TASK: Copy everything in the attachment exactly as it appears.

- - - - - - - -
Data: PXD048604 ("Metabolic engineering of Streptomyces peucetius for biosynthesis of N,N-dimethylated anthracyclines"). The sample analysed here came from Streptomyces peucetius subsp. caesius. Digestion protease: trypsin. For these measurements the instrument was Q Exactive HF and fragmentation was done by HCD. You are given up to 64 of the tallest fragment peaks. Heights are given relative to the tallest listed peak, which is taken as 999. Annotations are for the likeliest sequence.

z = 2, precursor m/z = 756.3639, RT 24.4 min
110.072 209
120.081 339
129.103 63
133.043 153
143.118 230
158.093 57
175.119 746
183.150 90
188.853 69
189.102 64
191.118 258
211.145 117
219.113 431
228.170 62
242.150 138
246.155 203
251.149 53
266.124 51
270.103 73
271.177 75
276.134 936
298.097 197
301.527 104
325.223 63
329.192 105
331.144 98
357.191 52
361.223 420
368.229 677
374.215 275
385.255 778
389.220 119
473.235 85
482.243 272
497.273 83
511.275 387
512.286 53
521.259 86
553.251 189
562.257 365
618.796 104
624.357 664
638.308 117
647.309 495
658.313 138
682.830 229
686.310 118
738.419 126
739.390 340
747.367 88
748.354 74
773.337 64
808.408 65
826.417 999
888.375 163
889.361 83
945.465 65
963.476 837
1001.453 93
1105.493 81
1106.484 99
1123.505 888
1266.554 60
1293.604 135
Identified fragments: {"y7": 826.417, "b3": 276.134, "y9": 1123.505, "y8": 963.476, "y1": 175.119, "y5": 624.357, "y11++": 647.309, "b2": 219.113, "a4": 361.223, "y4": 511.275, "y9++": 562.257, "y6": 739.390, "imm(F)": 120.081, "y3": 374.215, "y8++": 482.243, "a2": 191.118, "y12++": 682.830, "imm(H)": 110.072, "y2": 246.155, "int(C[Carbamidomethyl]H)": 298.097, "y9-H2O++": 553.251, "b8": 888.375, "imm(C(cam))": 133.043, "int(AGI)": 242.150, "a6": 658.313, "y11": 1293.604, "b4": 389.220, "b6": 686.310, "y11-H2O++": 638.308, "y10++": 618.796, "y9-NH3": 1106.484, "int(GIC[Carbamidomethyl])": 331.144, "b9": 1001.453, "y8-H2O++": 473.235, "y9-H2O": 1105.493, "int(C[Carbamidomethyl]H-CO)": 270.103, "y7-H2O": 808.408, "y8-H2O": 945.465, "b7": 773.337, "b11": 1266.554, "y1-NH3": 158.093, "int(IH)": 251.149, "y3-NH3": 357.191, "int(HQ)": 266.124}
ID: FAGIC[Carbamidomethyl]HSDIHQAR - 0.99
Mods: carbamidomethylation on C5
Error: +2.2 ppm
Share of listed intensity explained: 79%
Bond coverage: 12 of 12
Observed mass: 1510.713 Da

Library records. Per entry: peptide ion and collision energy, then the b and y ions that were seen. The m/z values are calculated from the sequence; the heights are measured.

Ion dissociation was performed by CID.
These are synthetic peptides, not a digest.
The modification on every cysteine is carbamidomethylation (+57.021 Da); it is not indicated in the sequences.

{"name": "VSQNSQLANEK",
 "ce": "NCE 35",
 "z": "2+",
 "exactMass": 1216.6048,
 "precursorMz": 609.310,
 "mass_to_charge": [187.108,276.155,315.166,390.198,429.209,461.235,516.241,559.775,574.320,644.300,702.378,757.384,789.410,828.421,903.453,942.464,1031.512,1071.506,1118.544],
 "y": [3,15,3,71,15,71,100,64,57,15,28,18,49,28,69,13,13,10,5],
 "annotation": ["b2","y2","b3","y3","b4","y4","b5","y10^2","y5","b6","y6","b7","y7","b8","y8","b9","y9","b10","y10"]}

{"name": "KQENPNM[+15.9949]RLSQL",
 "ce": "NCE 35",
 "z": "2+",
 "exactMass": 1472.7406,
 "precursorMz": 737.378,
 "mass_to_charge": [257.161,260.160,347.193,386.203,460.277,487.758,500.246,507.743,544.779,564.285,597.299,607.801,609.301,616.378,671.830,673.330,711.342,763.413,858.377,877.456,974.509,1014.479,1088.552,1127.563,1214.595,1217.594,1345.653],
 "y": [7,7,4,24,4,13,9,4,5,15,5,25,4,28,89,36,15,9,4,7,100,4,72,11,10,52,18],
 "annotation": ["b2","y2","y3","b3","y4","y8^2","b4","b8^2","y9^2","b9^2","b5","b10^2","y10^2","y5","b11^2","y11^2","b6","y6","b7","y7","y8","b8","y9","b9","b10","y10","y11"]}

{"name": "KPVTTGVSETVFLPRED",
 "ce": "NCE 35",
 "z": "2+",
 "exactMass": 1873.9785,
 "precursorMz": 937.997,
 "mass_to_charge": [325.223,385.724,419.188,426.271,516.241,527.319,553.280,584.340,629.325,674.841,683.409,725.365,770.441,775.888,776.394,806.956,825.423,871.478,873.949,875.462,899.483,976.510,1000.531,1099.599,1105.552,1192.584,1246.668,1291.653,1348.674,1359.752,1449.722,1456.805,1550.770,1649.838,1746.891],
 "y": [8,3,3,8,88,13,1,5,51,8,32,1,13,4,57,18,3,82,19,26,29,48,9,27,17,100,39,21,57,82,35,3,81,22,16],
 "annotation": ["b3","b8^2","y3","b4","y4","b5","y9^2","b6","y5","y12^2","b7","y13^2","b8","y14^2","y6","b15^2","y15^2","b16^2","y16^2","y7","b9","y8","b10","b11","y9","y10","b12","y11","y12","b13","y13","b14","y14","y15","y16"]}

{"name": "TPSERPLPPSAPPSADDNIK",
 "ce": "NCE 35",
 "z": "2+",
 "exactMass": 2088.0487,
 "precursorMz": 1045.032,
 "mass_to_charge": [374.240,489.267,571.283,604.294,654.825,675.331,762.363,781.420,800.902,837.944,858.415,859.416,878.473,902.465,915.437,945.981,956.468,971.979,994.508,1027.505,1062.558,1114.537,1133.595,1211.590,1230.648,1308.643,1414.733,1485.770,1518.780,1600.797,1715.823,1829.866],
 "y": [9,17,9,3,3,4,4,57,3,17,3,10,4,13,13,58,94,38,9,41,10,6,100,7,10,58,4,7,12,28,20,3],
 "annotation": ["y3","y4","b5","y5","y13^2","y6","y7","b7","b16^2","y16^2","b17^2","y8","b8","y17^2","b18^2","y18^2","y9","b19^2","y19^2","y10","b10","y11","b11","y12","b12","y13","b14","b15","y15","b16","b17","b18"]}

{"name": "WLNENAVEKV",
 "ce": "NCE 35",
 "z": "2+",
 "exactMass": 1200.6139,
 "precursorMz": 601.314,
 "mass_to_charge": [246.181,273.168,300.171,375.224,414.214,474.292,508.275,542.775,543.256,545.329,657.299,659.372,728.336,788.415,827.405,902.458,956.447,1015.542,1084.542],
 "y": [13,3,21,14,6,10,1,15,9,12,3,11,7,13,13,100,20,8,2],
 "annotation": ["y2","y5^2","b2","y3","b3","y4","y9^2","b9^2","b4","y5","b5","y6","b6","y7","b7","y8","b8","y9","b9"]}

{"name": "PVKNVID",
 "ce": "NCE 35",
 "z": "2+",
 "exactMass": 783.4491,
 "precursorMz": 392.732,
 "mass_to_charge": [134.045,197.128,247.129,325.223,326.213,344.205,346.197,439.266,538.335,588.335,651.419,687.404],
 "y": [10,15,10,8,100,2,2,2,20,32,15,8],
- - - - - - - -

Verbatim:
Data: PXD048604 ("Metabolic engineering of Streptomyces peucetius for biosynthesis of N,N-dimethylated anthracyclines"). The sample analysed here came from Streptomyces peucetius subsp. caesius. Digestion protease: trypsin. For these measurements the instrument was Q Exactive HF and fragmentation was done by HCD. You are given up to 64 of the tallest fragment peaks. Heights are given relative to the tallest listed peak, which is taken as 999. Annotations are for the likeliest sequence.

z = 2, precursor m/z = 756.3639, RT 24.4 min
110.072 209
120.081 339
129.103 63
133.043 153
143.118 230
158.093 57
175.119 746
183.150 90
188.853 69
189.102 64
191.118 258
211.145 117
219.113 431
228.170 62
242.150 138
246.155 203
251.149 53
266.124 51
270.103 73
271.177 75
276.134 936
298.097 197
301.527 104
325.223 63
329.192 105
331.144 98
357.191 52
361.223 420
368.229 677
374.215 275
385.255 778
389.220 119
473.235 85
482.243 272
497.273 83
511.275 387
512.286 53
521.259 86
553.251 189
562.257 365
618.796 104
624.357 664
638.308 117
647.309 495
658.313 138
682.830 229
686.310 118
738.419 126
739.390 340
747.367 88
748.354 74
773.337 64
808.408 65
826.417 999
888.375 163
889.361 83
945.465 65
963.476 837
1001.453 93
1105.493 81
1106.484 99
1123.505 888
1266.554 60
1293.604 135
Identified fragments: {"y7": 826.417, "b3": 276.134, "y9": 1123.505, "y8": 963.476, "y1": 175.119, "y5": 624.357, "y11++": 647.309, "b2": 219.113, "a4": 361.223, "y4": 511.275, "y9++": 562.257, "y6": 739.390, "imm(F)": 120.081, "y3": 374.215, "y8++": 482.243, "a2": 191.118, "y12++": 682.830, "imm(H)": 110.072, "y2": 246.155, "int(C[Carbamidomethyl]H)": 298.097, "y9-H2O++": 553.251, "b8": 888.375, "imm(C(cam))": 133.043, "int(AGI)": 242.150, "a6": 658.313, "y11": 1293.604, "b4": 389.220, "b6": 686.310, "y11-H2O++": 638.308, "y10++": 618.796, "y9-NH3": 1106.484, "int(GIC[Carbamidomethyl])": 331.144, "b9": 1001.453, "y8-H2O++": 473.235, "y9-H2O": 1105.493, "int(C[Carbamidomethyl]H-CO)": 270.103, "y7-H2O": 808.408, "y8-H2O": 945.465, "b7": 773.337, "b11": 1266.554, "y1-NH3": 158.093, "int(IH)": 251.149, "y3-NH3": 357.191, "int(HQ)": 266.124}
ID: FAGIC[Carbamidomethyl]HSDIHQAR - 0.99
Mods: carbamidomethylation on C5
Error: +2.2 ppm
Share of listed intensity explained: 79%
Bond coverage: 12 of 12
Observed mass: 1510.713 Da

Library records. Per entry: peptide ion and collision energy, then the b and y ions that were seen. The m/z values are calculated from the sequence; the heights are measured.

Ion dissociation was performed by CID.
These are synthetic peptides, not a digest.
The modification on every cysteine is carbamidomethylation (+57.021 Da); it is not indicated in the sequences.

{"name": "VSQNSQLANEK",
 "ce": "NCE 35",
 "z": "2+",
 "exactMass": 1216.6048,
 "precursorMz": 609.310,
 "mass_to_charge": [187.108,276.155,315.166,390.198,429.209,461.235,516.241,559.775,574.320,644.300,702.378,757.384,789.410,828.421,903.453,942.464,1031.512,1071.506,1118.544],
 "y": [3,15,3,71,15,71,100,64,57,15,28,18,49,28,69,13,13,10,5],
 "annotation": ["b2","y2","b3","y3","b4","y4","b5","y10^2","y5","b6","y6","b7","y7","b8","y8","b9","y9","b10","y10"]}

{"name": "KQENPNM[+15.9949]RLSQL",
 "ce": "NCE 35",
 "z": "2+",
 "exactMass": 1472.7406,
 "precursorMz": 737.378,
 "mass_to_charge": [257.161,260.160,347.193,386.203,460.277,487.758,500.246,507.743,544.779,564.285,597.299,607.801,609.301,616.378,671.830,673.330,711.342,763.413,858.377,877.456,974.509,1014.479,1088.552,1127.563,1214.595,1217.594,1345.653],
 "y": [7,7,4,24,4,13,9,4,5,15,5,25,4,28,89,36,15,9,4,7,100,4,72,11,10,52,18],
 "annotation": ["b2","y2","y3","b3","y4","y8^2","b4","b8^2","y9^2","b9^2","b5","b10^2","y10^2","y5","b11^2","y11^2","b6","y6","b7","y7","y8","b8","y9","b9","b10","y10","y11"]}

{"name": "KPVTTGVSETVFLPRED",
 "ce": "NCE 35",
 "z": "2+",
 "exactMass": 1873.9785,
 "precursorMz": 937.997,
 "mass_to_charge": [325.223,385.724,419.188,426.271,516.241,527.319,553.280,584.340,629.325,674.841,683.409,725.365,770.441,775.888,776.394,806.956,825.423,871.478,873.949,875.462,899.483,976.510,1000.531,1099.599,1105.552,1192.584,1246.668,1291.653,1348.674,1359.752,1449.722,1456.805,1550.770,1649.838,1746.891],
 "y": [8,3,3,8,88,13,1,5,51,8,32,1,13,4,57,18,3,82,19,26,29,48,9,27,17,100,39,21,57,82,35,3,81,22,16],
 "annotation": ["b3","b8^2","y3","b4","y4","b5","y9^2","b6","y5","y12^2","b7","y13^2","b8","y14^2","y6","b15^2","y15^2","b16^2","y16^2","y7","b9","y8","b10","b11","y9","y10","b12","y11","y12","b13","y13","b14","y14","y15","y16"]}

{"name": "TPSERPLPPSAPPSADDNIK",
 "ce": "NCE 35",
 "z": "2+",
 "exactMass": 2088.0487,
 "precursorMz": 1045.032,
 "mass_to_charge": [374.240,489.267,571.283,604.294,654.825,675.331,762.363,781.420,800.902,837.944,858.415,859.416,878.473,902.465,915.437,945.981,956.468,971.979,994.508,1027.505,1062.558,1114.537,1133.595,1211.590,1230.648,1308.643,1414.733,1485.770,1518.780,1600.797,1715.823,1829.866],
 "y": [9,17,9,3,3,4,4,57,3,17,3,10,4,13,13,58,94,38,9,41,10,6,100,7,10,58,4,7,12,28,20,3],
 "annotation": ["y3","y4","b5","y5","y13^2","y6","y7","b7","b16^2","y16^2","b17^2","y8","b8","y17^2","b18^2","y18^2","y9","b19^2","y19^2","y10","b10","y11","b11","y12","b12","y13","b14","b15","y15","b16","b17","b18"]}

{"name": "WLNENAVEKV",
 "ce": "NCE 35",
 "z": "2+",
 "exactMass": 1200.6139,
 "precursorMz": 601.314,
 "mass_to_charge": [246.181,273.168,300.171,375.224,414.214,474.292,508.275,542.775,543.256,545.329,657.299,659.372,728.336,788.415,827.405,902.458,956.447,1015.542,1084.542],
 "y": [13,3,21,14,6,10,1,15,9,12,3,11,7,13,13,100,20,8,2],
 "annotation": ["y2","y5^2","b2","y3","b3","y4","y9^2","b9^2","b4","y5","b5","y6","b6","y7","b7","y8","b8","y9","b9"]}

{"name": "PVKNVID",
 "ce": "NCE 35",
 "z": "2+",
 "exactMass": 783.4491,
 "precursorMz": 392.732,
 "mass_to_charge": [134.045,197.128,247.129,325.223,326.213,344.205,346.197,439.266,538.335,588.335,651.419,687.404],
 "y": [10,15,10,8,100,2,2,2,20,32,15,8],